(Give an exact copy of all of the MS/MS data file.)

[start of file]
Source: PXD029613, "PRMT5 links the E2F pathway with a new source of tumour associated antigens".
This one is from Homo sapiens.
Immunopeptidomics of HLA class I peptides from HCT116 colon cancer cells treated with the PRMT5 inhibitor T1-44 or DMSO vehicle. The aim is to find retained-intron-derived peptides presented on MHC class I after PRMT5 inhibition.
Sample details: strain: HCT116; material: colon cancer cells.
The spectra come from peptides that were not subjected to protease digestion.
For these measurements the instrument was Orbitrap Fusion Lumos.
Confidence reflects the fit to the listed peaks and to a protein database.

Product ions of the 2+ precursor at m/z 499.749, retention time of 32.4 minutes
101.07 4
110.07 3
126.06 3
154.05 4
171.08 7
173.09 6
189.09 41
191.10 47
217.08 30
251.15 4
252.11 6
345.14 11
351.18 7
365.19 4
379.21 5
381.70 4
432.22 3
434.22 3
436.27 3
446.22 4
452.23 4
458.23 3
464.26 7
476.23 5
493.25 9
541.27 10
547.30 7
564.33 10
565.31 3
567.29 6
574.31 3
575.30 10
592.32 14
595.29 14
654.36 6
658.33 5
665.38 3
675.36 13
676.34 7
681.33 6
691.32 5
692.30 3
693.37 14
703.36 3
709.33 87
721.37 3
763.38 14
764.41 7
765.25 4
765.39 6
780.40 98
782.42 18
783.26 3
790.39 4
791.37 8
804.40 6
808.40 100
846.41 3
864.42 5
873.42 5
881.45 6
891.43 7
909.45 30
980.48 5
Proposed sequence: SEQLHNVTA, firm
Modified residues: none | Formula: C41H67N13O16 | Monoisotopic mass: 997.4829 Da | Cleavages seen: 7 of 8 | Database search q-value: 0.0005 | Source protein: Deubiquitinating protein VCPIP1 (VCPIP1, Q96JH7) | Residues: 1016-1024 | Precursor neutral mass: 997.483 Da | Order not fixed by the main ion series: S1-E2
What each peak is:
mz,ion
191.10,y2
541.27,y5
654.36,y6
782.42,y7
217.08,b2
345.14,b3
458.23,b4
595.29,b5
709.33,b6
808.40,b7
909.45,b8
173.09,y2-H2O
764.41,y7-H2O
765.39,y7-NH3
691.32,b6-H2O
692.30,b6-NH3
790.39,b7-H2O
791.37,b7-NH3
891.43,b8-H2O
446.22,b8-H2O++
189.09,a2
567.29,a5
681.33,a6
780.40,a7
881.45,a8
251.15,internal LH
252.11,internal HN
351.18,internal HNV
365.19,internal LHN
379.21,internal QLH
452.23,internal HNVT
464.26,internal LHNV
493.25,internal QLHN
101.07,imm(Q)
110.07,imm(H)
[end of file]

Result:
Source: PXD029613, "PRMT5 links the E2F pathway with a new source of tumour associated antigens".
This one is from Homo sapiens.
Immunopeptidomics of HLA class I peptides from HCT116 colon cancer cells treated with the PRMT5 inhibitor T1-44 or DMSO vehicle. The aim is to find retained-intron-derived peptides presented on MHC class I after PRMT5 inhibition.
Sample details: strain: HCT116; material: colon cancer cells.
The spectra come from peptides that were not subjected to protease digestion.
For these measurements the instrument was Orbitrap Fusion Lumos.
Confidence reflects the fit to the listed peaks and to a protein database.

Product ions of the 2+ precursor at m/z 499.749, retention time of 32.4 minutes
101.07 4
110.07 3
126.06 3
154.05 4
171.08 7
173.09 6
189.09 41
191.10 47
217.08 30
251.15 4
252.11 6
345.14 11
351.18 7
365.19 4
379.21 5
381.70 4
432.22 3
434.22 3
436.27 3
446.22 4
452.23 4
458.23 3
464.26 7
476.23 5
493.25 9
541.27 10
547.30 7
564.33 10
565.31 3
567.29 6
574.31 3
575.30 10
592.32 14
595.29 14
654.36 6
658.33 5
665.38 3
675.36 13
676.34 7
681.33 6
691.32 5
692.30 3
693.37 14
703.36 3
709.33 87
721.37 3
763.38 14
764.41 7
765.25 4
765.39 6
780.40 98
782.42 18
783.26 3
790.39 4
791.37 8
804.40 6
808.40 100
846.41 3
864.42 5
873.42 5
881.45 6
891.43 7
909.45 30
980.48 5
Proposed sequence: SEQLHNVTA, firm
Modified residues: none | Formula: C41H67N13O16 | Monoisotopic mass: 997.4829 Da | Cleavages seen: 7 of 8 | Database search q-value: 0.0005 | Source protein: Deubiquitinating protein VCPIP1 (VCPIP1, Q96JH7) | Residues: 1016-1024 | Precursor neutral mass: 997.483 Da | Order not fixed by the main ion series: S1-E2
What each peak is:
mz,ion
191.10,y2
541.27,y5
654.36,y6
782.42,y7
217.08,b2
345.14,b3
458.23,b4
595.29,b5
709.33,b6
808.40,b7
909.45,b8
173.09,y2-H2O
764.41,y7-H2O
765.39,y7-NH3
691.32,b6-H2O
692.30,b6-NH3
790.39,b7-H2O
791.37,b7-NH3
891.43,b8-H2O
446.22,b8-H2O++
189.09,a2
567.29,a5
681.33,a6
780.40,a7
881.45,a8
251.15,internal LH
252.11,internal HN
351.18,internal HNV
365.19,internal LHN
379.21,internal QLH
452.23,internal HNVT
464.26,internal LHNV
493.25,internal QLHN
101.07,imm(Q)
110.07,imm(H)